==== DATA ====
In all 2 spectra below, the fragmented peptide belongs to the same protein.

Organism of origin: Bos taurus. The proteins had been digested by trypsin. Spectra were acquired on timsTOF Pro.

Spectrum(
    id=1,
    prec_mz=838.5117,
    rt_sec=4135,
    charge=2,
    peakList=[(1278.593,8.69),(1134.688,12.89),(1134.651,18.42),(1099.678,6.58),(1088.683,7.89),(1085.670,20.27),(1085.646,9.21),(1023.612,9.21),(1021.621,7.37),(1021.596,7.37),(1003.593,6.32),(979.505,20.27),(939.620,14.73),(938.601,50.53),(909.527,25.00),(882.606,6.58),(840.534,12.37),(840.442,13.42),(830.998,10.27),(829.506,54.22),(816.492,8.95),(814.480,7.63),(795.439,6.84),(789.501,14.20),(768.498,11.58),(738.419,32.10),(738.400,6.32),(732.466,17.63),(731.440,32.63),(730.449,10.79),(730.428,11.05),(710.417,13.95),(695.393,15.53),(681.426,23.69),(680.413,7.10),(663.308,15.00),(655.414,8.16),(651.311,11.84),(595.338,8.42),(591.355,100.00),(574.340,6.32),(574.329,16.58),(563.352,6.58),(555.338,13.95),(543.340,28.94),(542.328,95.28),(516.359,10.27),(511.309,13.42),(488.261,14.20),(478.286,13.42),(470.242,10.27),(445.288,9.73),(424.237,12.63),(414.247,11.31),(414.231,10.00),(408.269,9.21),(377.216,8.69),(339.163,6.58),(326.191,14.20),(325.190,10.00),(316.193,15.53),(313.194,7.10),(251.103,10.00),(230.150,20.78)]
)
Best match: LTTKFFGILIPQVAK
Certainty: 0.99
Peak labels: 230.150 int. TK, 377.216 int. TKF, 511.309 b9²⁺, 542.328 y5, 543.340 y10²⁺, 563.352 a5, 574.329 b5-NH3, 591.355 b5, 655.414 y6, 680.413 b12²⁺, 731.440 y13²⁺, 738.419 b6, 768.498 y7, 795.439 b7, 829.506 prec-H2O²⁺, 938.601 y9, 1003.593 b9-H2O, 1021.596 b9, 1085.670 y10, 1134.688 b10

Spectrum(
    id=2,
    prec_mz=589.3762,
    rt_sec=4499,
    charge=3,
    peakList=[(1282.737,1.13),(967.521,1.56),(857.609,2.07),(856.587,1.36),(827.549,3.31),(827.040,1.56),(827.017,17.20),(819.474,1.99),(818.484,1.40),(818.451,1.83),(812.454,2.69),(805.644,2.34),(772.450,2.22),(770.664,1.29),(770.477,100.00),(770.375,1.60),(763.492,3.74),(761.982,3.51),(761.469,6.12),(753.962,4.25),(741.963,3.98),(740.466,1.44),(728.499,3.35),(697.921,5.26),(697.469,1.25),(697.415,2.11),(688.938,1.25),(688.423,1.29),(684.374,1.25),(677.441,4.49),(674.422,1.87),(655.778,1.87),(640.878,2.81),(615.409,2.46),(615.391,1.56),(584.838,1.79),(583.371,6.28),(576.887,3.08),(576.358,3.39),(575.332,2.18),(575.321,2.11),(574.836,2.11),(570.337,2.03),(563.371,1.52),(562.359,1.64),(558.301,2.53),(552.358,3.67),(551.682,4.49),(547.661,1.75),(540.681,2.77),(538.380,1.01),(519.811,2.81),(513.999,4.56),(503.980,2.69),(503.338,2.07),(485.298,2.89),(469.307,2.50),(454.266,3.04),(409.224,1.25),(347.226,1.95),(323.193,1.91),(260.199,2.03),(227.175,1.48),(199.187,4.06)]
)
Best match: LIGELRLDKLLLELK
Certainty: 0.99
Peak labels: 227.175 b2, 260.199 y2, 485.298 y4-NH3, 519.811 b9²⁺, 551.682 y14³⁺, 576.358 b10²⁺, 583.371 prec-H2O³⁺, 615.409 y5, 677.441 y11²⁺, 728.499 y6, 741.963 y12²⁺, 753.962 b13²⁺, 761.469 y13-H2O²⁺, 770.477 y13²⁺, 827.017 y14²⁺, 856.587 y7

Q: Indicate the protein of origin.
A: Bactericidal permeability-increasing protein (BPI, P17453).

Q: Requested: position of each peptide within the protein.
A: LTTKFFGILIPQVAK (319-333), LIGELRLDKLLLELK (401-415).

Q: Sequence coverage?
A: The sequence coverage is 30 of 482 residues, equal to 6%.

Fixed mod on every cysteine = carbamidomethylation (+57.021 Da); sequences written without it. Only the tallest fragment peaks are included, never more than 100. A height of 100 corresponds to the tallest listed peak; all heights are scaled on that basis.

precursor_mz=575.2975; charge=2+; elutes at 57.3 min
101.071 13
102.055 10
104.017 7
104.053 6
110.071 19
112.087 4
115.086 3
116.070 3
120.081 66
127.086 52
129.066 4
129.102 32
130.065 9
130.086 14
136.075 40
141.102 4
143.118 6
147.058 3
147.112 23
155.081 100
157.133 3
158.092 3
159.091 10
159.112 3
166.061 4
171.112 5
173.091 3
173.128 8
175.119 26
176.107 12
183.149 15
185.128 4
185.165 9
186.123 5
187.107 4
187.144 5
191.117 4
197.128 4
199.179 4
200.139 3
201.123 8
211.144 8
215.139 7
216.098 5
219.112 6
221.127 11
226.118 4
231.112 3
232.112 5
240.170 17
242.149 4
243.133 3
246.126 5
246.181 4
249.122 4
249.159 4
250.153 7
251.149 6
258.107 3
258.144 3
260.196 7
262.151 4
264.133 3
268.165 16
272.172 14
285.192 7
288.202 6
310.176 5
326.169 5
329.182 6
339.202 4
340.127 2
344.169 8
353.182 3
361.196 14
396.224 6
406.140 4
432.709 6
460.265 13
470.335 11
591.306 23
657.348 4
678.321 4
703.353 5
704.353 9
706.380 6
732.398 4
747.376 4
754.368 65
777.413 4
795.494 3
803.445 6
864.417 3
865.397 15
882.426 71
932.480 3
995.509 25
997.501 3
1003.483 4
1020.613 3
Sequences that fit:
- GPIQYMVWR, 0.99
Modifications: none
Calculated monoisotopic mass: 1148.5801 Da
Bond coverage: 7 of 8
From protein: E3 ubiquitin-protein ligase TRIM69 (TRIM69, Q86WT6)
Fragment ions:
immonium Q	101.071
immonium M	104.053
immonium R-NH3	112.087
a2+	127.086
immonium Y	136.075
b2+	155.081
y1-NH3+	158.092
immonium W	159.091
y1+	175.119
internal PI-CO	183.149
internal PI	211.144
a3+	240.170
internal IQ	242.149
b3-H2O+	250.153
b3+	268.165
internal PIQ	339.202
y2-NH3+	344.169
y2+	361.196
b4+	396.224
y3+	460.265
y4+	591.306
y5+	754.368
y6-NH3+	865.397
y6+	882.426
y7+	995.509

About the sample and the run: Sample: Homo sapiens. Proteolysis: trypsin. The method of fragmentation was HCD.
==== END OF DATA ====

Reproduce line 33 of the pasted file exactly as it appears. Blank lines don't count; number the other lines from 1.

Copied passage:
104.017 7